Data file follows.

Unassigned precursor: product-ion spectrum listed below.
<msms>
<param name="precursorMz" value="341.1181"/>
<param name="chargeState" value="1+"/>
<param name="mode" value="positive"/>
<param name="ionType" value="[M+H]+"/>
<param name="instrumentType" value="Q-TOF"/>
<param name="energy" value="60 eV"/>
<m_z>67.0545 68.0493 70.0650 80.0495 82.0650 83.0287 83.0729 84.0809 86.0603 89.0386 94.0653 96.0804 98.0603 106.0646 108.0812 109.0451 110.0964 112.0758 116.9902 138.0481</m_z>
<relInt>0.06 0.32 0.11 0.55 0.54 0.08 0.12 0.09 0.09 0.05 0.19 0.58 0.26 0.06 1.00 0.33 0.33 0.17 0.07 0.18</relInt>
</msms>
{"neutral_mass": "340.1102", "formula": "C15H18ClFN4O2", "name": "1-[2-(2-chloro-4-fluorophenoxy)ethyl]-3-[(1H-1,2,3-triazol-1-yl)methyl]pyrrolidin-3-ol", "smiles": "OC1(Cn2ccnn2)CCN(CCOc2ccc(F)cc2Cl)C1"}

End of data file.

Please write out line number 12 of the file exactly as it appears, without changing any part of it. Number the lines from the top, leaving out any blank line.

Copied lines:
{"neutral_mass": "340.1102", "formula": "C15H18ClFN4O2", "name": "1-[2-(2-chloro-4-fluorophenoxy)ethyl]-3-[(1H-1,2,3-triazol-1-yl)methyl]pyrrolidin-3-ol", "smiles": "OC1(Cn2ccnn2)CCN(CCOc2ccc(F)cc2Cl)C1"}